At the Clinton Global Initiative Annual Meeting this week, I attended the Future of STEM Education—Closing the Equity Gap session, led by Melissa Moritz, deputy director at the Office of STEM in the U.S. Department of Education.
The Equity Gap
No doubt about it—there is an equity gap. According to the Office of Civil Rights, of schools that are more than 75% black and Hispanic–
- 33% offer calculus, compared with 56% of high schools that have 25% or less black and Hispanic enrollment.
- 48% offer physics, compared with 67% of high schools that have 25% or less black and Latino student enrollment.
- 65% offer chemistry, compared with 78% of high schools that have 25% or less black and Latino student enrollment.
- 71% offer Algebra II, compared with 84% of high schools that have 25% or less black and Latino student enrollment.
Remediation rates at colleges are high, and one reason may be the lack of math and science courses taught in high school. Graduating kids from high school without having taught them the background they need to succeed “lies to kids,” Moritz said.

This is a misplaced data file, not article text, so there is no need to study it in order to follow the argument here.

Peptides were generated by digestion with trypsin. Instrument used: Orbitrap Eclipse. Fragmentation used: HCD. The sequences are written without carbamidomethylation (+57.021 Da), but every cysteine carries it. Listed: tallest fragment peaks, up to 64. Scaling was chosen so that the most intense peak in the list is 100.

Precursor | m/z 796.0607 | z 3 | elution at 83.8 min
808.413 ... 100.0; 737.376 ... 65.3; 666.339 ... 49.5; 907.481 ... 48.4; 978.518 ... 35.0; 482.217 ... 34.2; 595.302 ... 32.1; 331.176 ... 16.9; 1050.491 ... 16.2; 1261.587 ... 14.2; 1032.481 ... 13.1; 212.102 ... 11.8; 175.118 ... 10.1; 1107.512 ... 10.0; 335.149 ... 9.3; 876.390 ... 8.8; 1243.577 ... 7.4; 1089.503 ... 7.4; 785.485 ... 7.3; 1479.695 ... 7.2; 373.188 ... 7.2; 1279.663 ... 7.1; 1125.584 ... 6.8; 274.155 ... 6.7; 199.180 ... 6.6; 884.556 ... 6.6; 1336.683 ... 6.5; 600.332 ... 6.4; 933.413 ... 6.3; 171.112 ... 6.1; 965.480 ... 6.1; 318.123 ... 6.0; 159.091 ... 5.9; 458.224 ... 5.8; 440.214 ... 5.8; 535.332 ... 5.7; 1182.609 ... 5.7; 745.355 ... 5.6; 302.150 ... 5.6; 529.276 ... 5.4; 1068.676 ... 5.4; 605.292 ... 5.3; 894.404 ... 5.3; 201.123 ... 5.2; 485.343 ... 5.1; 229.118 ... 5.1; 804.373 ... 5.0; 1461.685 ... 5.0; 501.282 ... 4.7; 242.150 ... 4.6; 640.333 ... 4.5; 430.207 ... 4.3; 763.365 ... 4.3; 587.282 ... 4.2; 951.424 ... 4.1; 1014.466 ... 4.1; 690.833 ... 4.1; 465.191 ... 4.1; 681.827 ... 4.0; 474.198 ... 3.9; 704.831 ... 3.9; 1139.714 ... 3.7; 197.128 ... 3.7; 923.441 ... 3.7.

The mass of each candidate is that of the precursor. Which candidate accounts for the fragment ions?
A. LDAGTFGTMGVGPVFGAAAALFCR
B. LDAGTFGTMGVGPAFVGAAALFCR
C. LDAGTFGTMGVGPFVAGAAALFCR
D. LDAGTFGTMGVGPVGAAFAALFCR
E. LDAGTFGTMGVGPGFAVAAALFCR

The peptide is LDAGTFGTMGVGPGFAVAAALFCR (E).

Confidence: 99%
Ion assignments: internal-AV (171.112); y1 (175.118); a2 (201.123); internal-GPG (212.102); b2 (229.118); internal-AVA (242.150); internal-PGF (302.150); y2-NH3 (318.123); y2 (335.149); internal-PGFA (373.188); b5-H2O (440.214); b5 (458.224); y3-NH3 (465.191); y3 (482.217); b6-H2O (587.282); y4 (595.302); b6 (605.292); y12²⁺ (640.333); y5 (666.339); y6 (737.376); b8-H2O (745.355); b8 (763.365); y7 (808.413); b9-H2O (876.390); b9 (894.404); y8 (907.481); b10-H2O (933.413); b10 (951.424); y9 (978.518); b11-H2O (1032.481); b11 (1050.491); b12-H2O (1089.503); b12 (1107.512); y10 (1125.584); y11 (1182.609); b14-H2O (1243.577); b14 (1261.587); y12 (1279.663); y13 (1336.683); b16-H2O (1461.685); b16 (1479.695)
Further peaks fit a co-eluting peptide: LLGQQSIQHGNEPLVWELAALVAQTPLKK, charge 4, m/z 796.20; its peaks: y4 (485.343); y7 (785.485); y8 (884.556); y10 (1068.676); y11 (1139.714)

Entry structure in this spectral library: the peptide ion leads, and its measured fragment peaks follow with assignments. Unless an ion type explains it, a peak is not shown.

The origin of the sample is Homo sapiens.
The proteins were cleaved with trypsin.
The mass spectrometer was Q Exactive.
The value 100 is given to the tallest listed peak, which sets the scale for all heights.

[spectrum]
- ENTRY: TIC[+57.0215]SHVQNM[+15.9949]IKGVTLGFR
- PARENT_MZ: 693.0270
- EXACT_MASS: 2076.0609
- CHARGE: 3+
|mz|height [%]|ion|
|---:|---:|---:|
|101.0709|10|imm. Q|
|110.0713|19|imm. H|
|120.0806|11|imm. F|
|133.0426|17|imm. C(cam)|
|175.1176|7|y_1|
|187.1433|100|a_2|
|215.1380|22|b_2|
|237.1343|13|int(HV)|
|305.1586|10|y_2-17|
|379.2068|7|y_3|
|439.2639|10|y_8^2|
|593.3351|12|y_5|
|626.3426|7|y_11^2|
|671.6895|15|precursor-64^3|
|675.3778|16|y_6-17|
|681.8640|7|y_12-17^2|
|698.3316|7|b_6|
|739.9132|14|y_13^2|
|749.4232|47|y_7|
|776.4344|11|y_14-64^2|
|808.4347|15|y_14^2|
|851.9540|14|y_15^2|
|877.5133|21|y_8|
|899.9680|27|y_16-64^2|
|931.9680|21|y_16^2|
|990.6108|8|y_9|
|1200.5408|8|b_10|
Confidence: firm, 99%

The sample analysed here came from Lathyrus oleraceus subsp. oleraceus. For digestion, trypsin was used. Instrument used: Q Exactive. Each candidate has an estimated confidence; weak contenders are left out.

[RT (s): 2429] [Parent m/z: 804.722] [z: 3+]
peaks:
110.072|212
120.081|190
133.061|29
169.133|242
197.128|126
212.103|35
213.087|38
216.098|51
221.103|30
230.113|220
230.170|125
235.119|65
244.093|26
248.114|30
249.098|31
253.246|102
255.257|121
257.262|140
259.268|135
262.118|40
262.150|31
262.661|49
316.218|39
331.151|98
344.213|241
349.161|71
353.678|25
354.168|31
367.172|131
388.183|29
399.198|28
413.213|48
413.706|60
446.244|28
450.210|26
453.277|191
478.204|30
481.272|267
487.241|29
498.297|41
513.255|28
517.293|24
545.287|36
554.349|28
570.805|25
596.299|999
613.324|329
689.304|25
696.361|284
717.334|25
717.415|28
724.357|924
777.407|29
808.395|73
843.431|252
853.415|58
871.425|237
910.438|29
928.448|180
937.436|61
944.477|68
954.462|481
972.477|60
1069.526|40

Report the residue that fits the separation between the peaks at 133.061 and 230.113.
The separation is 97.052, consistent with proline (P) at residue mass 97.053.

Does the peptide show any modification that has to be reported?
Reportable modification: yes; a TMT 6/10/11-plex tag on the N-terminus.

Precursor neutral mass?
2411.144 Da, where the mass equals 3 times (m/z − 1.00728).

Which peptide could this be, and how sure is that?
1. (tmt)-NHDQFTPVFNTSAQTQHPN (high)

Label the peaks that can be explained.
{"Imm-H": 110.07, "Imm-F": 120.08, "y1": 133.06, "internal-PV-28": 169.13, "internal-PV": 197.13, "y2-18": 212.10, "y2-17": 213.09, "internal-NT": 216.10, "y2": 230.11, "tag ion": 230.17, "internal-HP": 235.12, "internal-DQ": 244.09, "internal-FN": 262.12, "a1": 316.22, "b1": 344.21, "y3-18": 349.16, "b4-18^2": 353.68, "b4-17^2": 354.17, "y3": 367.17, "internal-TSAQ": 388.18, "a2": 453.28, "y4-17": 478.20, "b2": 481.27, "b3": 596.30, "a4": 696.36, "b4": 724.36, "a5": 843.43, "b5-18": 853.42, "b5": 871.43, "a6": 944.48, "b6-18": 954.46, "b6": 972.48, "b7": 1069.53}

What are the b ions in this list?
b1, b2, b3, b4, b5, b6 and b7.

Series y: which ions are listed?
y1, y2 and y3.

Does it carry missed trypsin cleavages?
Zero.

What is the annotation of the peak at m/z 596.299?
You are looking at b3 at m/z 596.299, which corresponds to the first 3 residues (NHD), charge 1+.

Computer Science for All
A suite of resources available to help close the gap is the Obama administration’s Computer Science for All program, a $4.1 billion proposal that would support efforts to expand access. The site is fairly robust, even including commitments not unlike CGI’s Commitments to Action. For example, Apple has committed to expanding coding opportunities for children, and even Cartoon Network has committed to a $30 million campaign to engage children in creative coding.
For teachers, a useful website is Building STEM Teacher Leadership, which provides teacher competencies, beliefs, and content knowledge as well as other resources.
At the Exploring Computer Science site, you’ll find resources for teachers, students, and anyone interested in learning more about computer science and closing the equity gap. ECS’s mission is to increase learning opportunities in computer science in the Los Angeles Unified school district, but the site is worth exploring no matter where you live.
Why such an emphasis on computer science? Apart from the needs of a tech-based economy, “Computer science gets kids involved in school in a way that traditional subjects don’t,” Moritz says. There’s even talk of codifying computer science skills for K-12.
The session closed after attendees—leaders from the private, public, and nonprofit sectors—explored numerous strategies for expanding access to underrepresented groups.
For more about CGI, visit its website.